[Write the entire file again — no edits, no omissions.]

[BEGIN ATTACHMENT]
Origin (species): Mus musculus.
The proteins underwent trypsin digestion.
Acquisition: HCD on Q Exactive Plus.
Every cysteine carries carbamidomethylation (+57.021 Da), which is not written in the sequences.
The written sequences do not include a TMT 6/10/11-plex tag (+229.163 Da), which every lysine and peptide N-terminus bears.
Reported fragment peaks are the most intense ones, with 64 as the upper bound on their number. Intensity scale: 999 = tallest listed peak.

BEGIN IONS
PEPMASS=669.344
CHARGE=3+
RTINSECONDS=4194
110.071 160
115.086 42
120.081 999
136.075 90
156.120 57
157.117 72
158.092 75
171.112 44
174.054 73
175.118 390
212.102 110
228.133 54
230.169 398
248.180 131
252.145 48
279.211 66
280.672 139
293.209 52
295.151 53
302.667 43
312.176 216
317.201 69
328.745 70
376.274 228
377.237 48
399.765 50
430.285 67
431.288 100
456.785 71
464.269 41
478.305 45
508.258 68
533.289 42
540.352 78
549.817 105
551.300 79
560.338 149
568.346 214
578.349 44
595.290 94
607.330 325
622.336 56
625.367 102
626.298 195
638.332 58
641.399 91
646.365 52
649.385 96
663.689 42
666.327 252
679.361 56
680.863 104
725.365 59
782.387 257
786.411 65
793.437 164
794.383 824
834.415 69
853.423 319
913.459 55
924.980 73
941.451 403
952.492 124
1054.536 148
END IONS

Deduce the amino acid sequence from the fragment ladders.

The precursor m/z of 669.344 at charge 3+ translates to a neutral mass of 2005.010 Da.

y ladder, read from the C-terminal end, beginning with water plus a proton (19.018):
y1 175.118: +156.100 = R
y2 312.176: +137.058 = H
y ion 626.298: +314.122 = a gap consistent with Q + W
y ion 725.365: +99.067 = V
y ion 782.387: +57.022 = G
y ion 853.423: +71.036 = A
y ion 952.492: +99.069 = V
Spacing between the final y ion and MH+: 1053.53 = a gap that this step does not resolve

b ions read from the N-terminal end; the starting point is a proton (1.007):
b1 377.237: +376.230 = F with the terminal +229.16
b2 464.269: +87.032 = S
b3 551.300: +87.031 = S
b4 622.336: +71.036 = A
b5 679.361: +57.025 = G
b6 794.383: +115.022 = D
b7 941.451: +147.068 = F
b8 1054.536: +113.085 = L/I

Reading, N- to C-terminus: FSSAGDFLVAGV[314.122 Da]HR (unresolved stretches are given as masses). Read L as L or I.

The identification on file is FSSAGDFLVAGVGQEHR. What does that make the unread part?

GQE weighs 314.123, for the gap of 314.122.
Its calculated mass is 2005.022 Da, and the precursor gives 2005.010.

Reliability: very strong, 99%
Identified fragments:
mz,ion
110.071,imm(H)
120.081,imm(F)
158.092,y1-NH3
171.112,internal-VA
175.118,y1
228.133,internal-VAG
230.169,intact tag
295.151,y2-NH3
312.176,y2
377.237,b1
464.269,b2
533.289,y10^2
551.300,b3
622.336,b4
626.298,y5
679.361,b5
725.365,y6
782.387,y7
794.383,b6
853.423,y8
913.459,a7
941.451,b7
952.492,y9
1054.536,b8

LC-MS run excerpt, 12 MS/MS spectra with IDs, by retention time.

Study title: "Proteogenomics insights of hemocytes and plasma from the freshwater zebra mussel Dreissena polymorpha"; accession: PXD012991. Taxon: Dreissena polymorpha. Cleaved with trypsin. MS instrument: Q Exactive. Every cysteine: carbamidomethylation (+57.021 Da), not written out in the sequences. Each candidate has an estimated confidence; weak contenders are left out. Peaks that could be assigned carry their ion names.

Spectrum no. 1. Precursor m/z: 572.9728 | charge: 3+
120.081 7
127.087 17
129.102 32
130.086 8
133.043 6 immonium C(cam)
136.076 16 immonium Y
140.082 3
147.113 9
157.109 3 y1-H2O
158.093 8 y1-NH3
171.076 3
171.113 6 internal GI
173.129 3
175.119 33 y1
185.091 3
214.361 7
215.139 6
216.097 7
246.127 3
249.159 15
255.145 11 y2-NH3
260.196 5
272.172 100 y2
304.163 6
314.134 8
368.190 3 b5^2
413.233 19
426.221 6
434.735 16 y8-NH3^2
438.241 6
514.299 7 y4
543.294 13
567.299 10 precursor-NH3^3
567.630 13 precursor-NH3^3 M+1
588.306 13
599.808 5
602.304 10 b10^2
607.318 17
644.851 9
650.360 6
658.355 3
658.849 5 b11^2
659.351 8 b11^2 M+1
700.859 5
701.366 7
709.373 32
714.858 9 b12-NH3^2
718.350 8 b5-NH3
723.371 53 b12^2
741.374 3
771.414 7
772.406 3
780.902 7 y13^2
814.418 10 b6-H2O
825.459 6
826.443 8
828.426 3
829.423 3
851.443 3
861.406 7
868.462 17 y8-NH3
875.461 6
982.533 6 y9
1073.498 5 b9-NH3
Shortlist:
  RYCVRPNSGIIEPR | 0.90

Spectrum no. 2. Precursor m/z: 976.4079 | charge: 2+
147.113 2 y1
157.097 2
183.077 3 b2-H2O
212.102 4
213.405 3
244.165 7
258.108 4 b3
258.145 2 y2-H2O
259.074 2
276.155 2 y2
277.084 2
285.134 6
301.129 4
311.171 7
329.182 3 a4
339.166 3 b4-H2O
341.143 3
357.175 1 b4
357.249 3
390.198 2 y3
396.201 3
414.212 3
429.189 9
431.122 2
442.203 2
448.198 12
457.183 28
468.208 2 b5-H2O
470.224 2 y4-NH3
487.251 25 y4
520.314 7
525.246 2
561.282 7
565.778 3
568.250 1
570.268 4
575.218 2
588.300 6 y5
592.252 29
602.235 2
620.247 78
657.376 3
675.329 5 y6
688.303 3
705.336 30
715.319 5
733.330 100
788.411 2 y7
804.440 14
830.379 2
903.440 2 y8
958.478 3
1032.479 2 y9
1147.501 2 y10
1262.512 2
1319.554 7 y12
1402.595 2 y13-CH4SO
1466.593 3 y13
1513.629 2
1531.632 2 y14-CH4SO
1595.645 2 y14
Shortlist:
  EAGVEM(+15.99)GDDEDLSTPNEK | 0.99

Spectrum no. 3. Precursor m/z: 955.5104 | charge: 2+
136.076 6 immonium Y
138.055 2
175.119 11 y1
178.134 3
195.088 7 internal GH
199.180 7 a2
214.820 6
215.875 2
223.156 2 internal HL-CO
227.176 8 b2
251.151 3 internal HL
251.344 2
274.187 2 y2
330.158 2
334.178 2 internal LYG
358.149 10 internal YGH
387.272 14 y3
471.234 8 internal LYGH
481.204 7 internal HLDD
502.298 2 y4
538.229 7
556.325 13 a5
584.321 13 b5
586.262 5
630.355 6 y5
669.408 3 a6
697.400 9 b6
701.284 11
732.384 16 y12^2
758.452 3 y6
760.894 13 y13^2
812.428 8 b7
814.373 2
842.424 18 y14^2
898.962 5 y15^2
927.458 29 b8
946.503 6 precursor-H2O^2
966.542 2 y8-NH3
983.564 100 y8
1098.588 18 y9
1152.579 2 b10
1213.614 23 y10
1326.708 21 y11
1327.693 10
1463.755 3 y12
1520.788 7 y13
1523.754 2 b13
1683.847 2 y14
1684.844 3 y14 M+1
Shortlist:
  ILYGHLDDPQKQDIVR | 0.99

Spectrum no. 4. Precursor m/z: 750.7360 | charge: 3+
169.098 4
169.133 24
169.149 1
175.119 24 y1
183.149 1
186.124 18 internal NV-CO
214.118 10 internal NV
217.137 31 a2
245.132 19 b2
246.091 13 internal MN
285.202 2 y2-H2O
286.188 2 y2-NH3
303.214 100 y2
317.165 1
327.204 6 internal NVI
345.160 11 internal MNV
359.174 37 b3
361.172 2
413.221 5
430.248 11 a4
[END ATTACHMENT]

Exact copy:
Origin (species): Mus musculus.
The proteins underwent trypsin digestion.
Acquisition: HCD on Q Exactive Plus.
Every cysteine carries carbamidomethylation (+57.021 Da), which is not written in the sequences.
The written sequences do not include a TMT 6/10/11-plex tag (+229.163 Da), which every lysine and peptide N-terminus bears.
Reported fragment peaks are the most intense ones, with 64 as the upper bound on their number. Intensity scale: 999 = tallest listed peak.

BEGIN IONS
PEPMASS=669.344
CHARGE=3+
RTINSECONDS=4194
110.071 160
115.086 42
120.081 999
136.075 90
156.120 57
157.117 72
158.092 75
171.112 44
174.054 73
175.118 390
212.102 110
228.133 54
230.169 398
248.180 131
252.145 48
279.211 66
280.672 139
293.209 52
295.151 53
302.667 43
312.176 216
317.201 69
328.745 70
376.274 228
377.237 48
399.765 50
430.285 67
431.288 100
456.785 71
464.269 41
478.305 45
508.258 68
533.289 42
540.352 78
549.817 105
551.300 79
560.338 149
568.346 214
578.349 44
595.290 94
607.330 325
622.336 56
625.367 102
626.298 195
638.332 58
641.399 91
646.365 52
649.385 96
663.689 42
666.327 252
679.361 56
680.863 104
725.365 59
782.387 257
786.411 65
793.437 164
794.383 824
834.415 69
853.423 319
913.459 55
924.980 73
941.451 403
952.492 124
1054.536 148
END IONS

Deduce the amino acid sequence from the fragment ladders.

The precursor m/z of 669.344 at charge 3+ translates to a neutral mass of 2005.010 Da.

y ladder, read from the C-terminal end, beginning with water plus a proton (19.018):
y1 175.118: +156.100 = R
y2 312.176: +137.058 = H
y ion 626.298: +314.122 = a gap consistent with Q + W
y ion 725.365: +99.067 = V
y ion 782.387: +57.022 = G
y ion 853.423: +71.036 = A
y ion 952.492: +99.069 = V
Spacing between the final y ion and MH+: 1053.53 = a gap that this step does not resolve

b ions read from the N-terminal end; the starting point is a proton (1.007):
b1 377.237: +376.230 = F with the terminal +229.16
b2 464.269: +87.032 = S
b3 551.300: +87.031 = S
b4 622.336: +71.036 = A
b5 679.361: +57.025 = G
b6 794.383: +115.022 = D
b7 941.451: +147.068 = F
b8 1054.536: +113.085 = L/I

Reading, N- to C-terminus: FSSAGDFLVAGV[314.122 Da]HR (unresolved stretches are given as masses). Read L as L or I.

The identification on file is FSSAGDFLVAGVGQEHR. What does that make the unread part?

GQE weighs 314.123, for the gap of 314.122.
Its calculated mass is 2005.022 Da, and the precursor gives 2005.010.

Reliability: very strong, 99%
Identified fragments:
mz,ion
110.071,imm(H)
120.081,imm(F)
158.092,y1-NH3
171.112,internal-VA
175.118,y1
228.133,internal-VAG
230.169,intact tag
295.151,y2-NH3
312.176,y2
377.237,b1
464.269,b2
533.289,y10^2
551.300,b3
622.336,b4
626.298,y5
679.361,b5
725.365,y6
782.387,y7
794.383,b6
853.423,y8
913.459,a7
941.451,b7
952.492,y9
1054.536,b8

LC-MS run excerpt, 12 MS/MS spectra with IDs, by retention time.

Study title: "Proteogenomics insights of hemocytes and plasma from the freshwater zebra mussel Dreissena polymorpha"; accession: PXD012991. Taxon: Dreissena polymorpha. Cleaved with trypsin. MS instrument: Q Exactive. Every cysteine: carbamidomethylation (+57.021 Da), not written out in the sequences. Each candidate has an estimated confidence; weak contenders are left out. Peaks that could be assigned carry their ion names.

Spectrum no. 1. Precursor m/z: 572.9728 | charge: 3+
120.081 7
127.087 17
129.102 32
130.086 8
133.043 6 immonium C(cam)
136.076 16 immonium Y
140.082 3
147.113 9
157.109 3 y1-H2O
158.093 8 y1-NH3
171.076 3
171.113 6 internal GI
173.129 3
175.119 33 y1
185.091 3
214.361 7
215.139 6
216.097 7
246.127 3
249.159 15
255.145 11 y2-NH3
260.196 5
272.172 100 y2
304.163 6
314.134 8
368.190 3 b5^2
413.233 19
426.221 6
434.735 16 y8-NH3^2
438.241 6
514.299 7 y4
543.294 13
567.299 10 precursor-NH3^3
567.630 13 precursor-NH3^3 M+1
588.306 13
599.808 5
602.304 10 b10^2
607.318 17
644.851 9
650.360 6
658.355 3
658.849 5 b11^2
659.351 8 b11^2 M+1
700.859 5
701.366 7
709.373 32
714.858 9 b12-NH3^2
718.350 8 b5-NH3
723.371 53 b12^2
741.374 3
771.414 7
772.406 3
780.902 7 y13^2
814.418 10 b6-H2O
825.459 6
826.443 8
828.426 3
829.423 3
851.443 3
861.406 7
868.462 17 y8-NH3
875.461 6
982.533 6 y9
1073.498 5 b9-NH3
Shortlist:
  RYCVRPNSGIIEPR | 0.90

Spectrum no. 2. Precursor m/z: 976.4079 | charge: 2+
147.113 2 y1
157.097 2
183.077 3 b2-H2O
212.102 4
213.405 3
244.165 7
258.108 4 b3
258.145 2 y2-H2O
259.074 2
276.155 2 y2
277.084 2
285.134 6
301.129 4
311.171 7
329.182 3 a4
339.166 3 b4-H2O
341.143 3
357.175 1 b4
357.249 3
390.198 2 y3
396.201 3
414.212 3
429.189 9
431.122 2
442.203 2
448.198 12
457.183 28
468.208 2 b5-H2O
470.224 2 y4-NH3
487.251 25 y4
520.314 7
525.246 2
561.282 7
565.778 3
568.250 1
570.268 4
575.218 2
588.300 6 y5
592.252 29
602.235 2
620.247 78
657.376 3
675.329 5 y6
688.303 3
705.336 30
715.319 5
733.330 100
788.411 2 y7
804.440 14
830.379 2
903.440 2 y8
958.478 3
1032.479 2 y9
1147.501 2 y10
1262.512 2
1319.554 7 y12
1402.595 2 y13-CH4SO
1466.593 3 y13
1513.629 2
1531.632 2 y14-CH4SO
1595.645 2 y14
Shortlist:
  EAGVEM(+15.99)GDDEDLSTPNEK | 0.99

Spectrum no. 3. Precursor m/z: 955.5104 | charge: 2+
136.076 6 immonium Y
138.055 2
175.119 11 y1
178.134 3
195.088 7 internal GH
199.180 7 a2
214.820 6
215.875 2
223.156 2 internal HL-CO
227.176 8 b2
251.151 3 internal HL
251.344 2
274.187 2 y2
330.158 2
334.178 2 internal LYG
358.149 10 internal YGH
387.272 14 y3
471.234 8 internal LYGH
481.204 7 internal HLDD
502.298 2 y4
538.229 7
556.325 13 a5
584.321 13 b5
586.262 5
630.355 6 y5
669.408 3 a6
697.400 9 b6
701.284 11
732.384 16 y12^2
758.452 3 y6
760.894 13 y13^2
812.428 8 b7
814.373 2
842.424 18 y14^2
898.962 5 y15^2
927.458 29 b8
946.503 6 precursor-H2O^2
966.542 2 y8-NH3
983.564 100 y8
1098.588 18 y9
1152.579 2 b10
1213.614 23 y10
1326.708 21 y11
1327.693 10
1463.755 3 y12
1520.788 7 y13
1523.754 2 b13
1683.847 2 y14
1684.844 3 y14 M+1
Shortlist:
  ILYGHLDDPQKQDIVR | 0.99

Spectrum no. 4. Precursor m/z: 750.7360 | charge: 3+
169.098 4
169.133 24
169.149 1
175.119 24 y1
183.149 1
186.124 18 internal NV-CO
214.118 10 internal NV
217.137 31 a2
245.132 19 b2
246.091 13 internal MN
285.202 2 y2-H2O
286.188 2 y2-NH3
303.214 100 y2
317.165 1
327.204 6 internal NVI
345.160 11 internal MNV
359.174 37 b3
361.172 2
413.221 5
430.248 11 a4